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 RESEARCH PAPER
Year : 2000  |  Volume : 32  |  Issue : 6  |  Page : 347-352

Modulatory effects of nifedipine and nimodipine in experimental convulsions



Correspondence Address:
N Khanna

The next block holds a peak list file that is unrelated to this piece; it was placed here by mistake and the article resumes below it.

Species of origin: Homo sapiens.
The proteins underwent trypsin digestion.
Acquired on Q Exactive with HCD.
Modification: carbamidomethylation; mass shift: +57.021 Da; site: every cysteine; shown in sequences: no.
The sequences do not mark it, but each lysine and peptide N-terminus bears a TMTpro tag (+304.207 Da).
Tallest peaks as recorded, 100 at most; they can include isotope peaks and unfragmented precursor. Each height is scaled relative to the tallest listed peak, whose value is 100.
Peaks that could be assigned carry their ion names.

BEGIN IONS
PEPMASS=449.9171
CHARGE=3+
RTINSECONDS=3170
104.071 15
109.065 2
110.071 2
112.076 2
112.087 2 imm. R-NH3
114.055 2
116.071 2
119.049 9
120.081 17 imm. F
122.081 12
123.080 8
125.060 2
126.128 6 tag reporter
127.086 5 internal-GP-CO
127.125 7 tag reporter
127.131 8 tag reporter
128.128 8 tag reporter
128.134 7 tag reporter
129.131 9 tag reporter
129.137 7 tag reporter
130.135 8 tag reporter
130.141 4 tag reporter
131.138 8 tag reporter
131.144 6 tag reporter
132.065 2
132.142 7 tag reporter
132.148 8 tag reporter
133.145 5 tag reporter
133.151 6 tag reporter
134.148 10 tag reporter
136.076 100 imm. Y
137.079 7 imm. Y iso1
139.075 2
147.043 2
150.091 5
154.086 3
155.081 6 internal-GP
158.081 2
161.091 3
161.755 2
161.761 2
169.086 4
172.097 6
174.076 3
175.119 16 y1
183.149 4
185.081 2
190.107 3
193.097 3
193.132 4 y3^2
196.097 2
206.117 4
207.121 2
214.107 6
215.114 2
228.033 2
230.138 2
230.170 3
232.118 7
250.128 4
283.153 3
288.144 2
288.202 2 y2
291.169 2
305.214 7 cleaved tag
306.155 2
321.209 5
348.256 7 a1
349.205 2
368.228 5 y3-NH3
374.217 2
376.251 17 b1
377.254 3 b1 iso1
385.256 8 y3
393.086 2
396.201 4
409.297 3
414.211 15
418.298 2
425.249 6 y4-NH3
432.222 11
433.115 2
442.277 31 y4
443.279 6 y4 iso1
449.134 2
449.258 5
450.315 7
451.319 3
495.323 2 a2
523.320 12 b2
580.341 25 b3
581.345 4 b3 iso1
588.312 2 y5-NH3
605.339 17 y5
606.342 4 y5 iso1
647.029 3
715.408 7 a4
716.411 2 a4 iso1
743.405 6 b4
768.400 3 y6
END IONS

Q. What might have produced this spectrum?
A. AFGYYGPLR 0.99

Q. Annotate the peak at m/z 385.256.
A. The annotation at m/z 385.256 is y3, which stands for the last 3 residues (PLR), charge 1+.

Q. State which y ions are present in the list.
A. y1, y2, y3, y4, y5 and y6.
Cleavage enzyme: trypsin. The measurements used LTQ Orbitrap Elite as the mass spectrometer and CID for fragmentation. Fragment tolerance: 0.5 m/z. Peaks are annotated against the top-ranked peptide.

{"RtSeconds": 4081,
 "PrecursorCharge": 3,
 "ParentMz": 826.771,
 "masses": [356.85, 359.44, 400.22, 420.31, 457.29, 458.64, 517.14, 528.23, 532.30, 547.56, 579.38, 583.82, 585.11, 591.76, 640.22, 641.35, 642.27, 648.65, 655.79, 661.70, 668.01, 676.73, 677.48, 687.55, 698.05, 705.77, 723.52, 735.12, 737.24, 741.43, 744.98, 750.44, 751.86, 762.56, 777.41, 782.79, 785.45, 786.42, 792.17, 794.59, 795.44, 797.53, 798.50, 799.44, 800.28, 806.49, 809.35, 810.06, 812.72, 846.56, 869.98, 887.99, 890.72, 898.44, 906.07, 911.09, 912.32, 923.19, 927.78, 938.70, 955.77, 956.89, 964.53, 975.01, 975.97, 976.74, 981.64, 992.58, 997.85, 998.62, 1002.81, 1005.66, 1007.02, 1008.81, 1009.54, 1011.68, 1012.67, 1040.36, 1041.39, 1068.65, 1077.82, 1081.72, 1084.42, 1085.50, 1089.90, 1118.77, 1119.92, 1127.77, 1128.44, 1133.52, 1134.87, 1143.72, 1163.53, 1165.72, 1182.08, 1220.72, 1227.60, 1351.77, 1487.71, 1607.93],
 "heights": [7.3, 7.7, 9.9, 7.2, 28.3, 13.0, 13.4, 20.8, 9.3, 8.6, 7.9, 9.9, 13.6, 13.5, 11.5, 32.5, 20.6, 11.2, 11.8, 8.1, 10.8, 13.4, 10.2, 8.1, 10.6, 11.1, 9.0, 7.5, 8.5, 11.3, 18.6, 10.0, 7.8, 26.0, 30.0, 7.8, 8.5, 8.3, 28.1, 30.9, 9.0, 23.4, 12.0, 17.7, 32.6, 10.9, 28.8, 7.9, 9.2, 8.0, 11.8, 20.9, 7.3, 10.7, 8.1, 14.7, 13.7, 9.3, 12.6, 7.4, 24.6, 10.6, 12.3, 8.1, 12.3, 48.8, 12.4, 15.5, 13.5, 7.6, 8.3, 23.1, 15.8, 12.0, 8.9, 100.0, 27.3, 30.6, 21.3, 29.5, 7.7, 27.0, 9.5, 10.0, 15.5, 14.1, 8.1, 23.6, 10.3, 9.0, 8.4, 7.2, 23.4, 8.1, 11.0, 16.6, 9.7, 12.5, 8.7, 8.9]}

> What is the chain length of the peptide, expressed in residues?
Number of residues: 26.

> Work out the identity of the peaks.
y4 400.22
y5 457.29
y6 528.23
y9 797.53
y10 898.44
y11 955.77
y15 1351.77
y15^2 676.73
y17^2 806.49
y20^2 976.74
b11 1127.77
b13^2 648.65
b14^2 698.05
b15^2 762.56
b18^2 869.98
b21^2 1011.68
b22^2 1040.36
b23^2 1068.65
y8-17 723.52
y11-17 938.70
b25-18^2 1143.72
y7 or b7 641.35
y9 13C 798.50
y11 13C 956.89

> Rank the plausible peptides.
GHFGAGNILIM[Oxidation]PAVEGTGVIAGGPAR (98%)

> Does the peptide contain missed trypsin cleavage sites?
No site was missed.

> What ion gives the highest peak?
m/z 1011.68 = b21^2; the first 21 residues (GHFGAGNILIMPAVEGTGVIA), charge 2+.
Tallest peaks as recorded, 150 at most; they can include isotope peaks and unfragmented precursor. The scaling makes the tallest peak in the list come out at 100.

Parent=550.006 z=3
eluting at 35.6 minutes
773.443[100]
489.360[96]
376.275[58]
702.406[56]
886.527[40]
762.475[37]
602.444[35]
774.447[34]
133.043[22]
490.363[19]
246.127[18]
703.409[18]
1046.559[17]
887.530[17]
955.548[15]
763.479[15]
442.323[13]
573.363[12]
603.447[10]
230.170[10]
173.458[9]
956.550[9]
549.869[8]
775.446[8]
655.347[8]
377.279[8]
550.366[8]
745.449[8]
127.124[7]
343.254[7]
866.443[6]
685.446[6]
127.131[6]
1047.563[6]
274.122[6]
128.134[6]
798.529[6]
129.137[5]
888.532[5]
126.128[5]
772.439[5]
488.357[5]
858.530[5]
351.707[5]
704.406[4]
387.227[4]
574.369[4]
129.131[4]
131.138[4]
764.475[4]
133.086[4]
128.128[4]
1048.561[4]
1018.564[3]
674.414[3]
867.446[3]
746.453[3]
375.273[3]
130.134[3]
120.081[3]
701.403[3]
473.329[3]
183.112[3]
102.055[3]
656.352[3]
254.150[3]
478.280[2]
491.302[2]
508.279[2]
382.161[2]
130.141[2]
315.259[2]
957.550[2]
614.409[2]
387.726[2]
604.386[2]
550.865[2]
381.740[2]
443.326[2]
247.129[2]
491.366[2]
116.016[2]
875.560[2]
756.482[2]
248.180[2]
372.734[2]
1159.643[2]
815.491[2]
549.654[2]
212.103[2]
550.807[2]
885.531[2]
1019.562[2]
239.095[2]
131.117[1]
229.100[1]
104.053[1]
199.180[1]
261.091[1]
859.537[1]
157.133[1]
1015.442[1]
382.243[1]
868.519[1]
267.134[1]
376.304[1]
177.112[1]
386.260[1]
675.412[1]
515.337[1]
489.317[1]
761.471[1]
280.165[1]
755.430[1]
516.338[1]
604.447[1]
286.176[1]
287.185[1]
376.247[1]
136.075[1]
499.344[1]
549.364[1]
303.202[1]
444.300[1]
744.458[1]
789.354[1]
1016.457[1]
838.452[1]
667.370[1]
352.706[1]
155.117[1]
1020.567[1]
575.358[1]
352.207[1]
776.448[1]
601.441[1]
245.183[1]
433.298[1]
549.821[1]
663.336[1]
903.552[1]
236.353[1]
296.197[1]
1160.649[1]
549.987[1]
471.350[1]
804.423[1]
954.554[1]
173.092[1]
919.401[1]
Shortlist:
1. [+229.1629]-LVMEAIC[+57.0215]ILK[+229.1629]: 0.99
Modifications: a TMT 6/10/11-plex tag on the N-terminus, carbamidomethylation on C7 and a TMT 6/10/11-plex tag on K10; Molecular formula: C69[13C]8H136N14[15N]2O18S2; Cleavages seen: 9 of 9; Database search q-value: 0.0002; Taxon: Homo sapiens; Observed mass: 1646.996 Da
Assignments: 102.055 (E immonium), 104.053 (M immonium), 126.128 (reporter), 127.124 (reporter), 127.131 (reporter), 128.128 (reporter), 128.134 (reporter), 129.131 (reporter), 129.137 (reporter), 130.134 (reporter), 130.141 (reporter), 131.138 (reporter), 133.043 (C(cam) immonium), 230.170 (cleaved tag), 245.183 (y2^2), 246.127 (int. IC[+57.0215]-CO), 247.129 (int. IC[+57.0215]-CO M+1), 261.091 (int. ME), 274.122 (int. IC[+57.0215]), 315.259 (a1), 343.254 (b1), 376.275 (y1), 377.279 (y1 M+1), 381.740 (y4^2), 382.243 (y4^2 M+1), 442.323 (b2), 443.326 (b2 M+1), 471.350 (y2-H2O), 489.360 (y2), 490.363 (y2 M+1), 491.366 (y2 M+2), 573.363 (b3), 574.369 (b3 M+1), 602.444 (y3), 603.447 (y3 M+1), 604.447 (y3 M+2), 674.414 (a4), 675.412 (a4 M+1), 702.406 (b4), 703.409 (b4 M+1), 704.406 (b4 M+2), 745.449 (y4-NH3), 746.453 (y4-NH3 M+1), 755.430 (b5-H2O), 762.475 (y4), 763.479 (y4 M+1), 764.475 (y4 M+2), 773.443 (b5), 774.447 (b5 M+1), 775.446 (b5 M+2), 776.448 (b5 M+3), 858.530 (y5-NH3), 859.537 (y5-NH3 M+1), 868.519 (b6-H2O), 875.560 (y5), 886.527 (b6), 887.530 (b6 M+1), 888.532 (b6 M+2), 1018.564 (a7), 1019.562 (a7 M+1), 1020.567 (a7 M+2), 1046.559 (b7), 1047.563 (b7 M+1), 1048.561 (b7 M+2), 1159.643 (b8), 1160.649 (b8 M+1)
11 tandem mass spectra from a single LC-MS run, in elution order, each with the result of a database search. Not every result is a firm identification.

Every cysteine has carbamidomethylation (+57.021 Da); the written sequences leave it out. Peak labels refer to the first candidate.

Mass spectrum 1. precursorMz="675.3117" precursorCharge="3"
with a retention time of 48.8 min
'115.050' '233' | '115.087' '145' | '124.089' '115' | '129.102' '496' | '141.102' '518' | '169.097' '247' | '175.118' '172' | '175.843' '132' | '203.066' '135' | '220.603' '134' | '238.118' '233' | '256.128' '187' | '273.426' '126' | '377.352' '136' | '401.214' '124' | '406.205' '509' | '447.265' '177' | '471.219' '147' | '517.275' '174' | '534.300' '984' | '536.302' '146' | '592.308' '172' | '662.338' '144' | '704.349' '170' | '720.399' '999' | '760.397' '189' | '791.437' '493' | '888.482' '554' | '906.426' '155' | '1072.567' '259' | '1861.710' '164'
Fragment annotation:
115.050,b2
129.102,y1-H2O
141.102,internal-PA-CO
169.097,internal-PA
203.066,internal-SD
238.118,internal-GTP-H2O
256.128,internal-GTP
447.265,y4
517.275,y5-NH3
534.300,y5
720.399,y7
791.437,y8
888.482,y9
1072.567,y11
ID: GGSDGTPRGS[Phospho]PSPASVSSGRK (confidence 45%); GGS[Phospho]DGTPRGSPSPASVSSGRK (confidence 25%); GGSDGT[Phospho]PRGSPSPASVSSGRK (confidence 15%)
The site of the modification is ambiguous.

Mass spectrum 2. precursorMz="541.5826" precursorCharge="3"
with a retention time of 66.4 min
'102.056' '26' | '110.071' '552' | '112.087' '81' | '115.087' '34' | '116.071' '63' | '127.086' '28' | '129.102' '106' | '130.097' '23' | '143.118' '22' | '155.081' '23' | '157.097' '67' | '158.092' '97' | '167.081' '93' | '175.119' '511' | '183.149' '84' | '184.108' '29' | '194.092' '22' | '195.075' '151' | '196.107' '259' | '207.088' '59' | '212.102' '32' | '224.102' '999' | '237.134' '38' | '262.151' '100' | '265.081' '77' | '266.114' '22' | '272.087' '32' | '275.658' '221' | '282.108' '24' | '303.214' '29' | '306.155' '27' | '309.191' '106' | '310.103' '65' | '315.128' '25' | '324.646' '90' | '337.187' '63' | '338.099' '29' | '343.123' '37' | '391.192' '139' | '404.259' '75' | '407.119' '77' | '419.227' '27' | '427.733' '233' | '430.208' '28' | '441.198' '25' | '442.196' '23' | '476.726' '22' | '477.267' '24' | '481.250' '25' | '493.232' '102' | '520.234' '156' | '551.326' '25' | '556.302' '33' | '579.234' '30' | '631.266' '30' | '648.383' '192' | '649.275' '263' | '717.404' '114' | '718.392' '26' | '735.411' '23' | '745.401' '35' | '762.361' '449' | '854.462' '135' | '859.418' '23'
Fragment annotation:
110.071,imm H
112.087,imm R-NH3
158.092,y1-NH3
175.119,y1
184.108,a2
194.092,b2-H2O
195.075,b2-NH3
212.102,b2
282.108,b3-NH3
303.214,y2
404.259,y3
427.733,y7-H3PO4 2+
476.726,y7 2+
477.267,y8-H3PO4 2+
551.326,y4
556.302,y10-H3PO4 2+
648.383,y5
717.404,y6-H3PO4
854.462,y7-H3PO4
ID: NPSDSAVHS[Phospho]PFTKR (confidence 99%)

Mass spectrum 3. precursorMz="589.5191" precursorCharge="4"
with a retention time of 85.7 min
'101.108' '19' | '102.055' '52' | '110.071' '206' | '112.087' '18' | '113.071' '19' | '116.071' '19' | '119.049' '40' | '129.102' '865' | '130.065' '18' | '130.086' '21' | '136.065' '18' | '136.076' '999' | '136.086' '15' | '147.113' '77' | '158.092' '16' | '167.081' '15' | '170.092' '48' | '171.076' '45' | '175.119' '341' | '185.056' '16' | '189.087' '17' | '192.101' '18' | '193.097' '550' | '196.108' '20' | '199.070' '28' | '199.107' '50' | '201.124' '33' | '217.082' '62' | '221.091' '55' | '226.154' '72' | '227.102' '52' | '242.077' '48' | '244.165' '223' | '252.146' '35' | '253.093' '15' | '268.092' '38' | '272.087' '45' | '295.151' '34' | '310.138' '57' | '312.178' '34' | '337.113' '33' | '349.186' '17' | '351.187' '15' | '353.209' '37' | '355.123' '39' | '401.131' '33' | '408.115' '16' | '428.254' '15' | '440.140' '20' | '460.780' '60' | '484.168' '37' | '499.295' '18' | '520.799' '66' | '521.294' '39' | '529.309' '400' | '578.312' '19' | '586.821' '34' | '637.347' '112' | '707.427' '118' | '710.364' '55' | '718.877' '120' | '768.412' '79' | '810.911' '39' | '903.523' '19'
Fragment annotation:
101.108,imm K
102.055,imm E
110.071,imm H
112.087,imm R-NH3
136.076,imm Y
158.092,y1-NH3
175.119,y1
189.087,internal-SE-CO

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Objectives : To investigate the effect of nifedipine and nimodipine on acute [maximal electroshock and pentylenetetrazol (PTZ) induced convulsions in rats] and chronic (pentylenetetrazol induced kindling in rats and mice) models of epilepsy. Methods: The maximal seizure pattern was induced in animals by giving an alternating current of 150 mA for 0.2 secs, while tonic clonic seizures were seen with 50 mg/kg i.p. dose of PTZ. Test drugs were administered 30 min before electrical or chemical induction. The ability of test drug to abolish/reduce tonic hind limb extensor component in MES group and jerky movements and clonic seizures in PTZ group was selected as antiepileptic criteria. Kindling was established in mice with PTZ in subconvulsive dose (30 mg/kg i.p.) thrice a week for nine weeks and effect observed for 15 min using 4 point scoring system. Rechallenge with same dose on 3rd and 10th day showed that kindling was established. Calcium channel blockers were then administered prior to convulsions and effects observed. Results : In acute studies, both nifedipine and nimodipine decreased the duration of tonic hind limb extensor phase in maximal electroshock seizures while in PTZ (50 mg/kg) treated animals, both drugs significantly decreased the duration of clonic convulsions, only nifedipine increased the latent period while nimodipine did not affect the latent period. The protective effect with nifedipine was significant (p<0.05) at 10 mg/kg while with nimodipine at 5 mg/kg dose. In chronic studies, nifedipine (2 mg/kg) given prophylactically in PTZ (30 mg/kg thrice weekly for 9 weeks) kindled rats and mice significantly (p<0.05) reduced the convulsive score in both the animals, however, the pattern of response was different. No significant effect on kindling was observed with nimodipine. Conclusions :The results with acute studies suggest that both nifedipine and nimodipine, the calcium channel blockers, possess anticonvulsant activity. Chronic studies showed anticonvulsant profile only with nifedipine and better response observed in mice as compared to rats.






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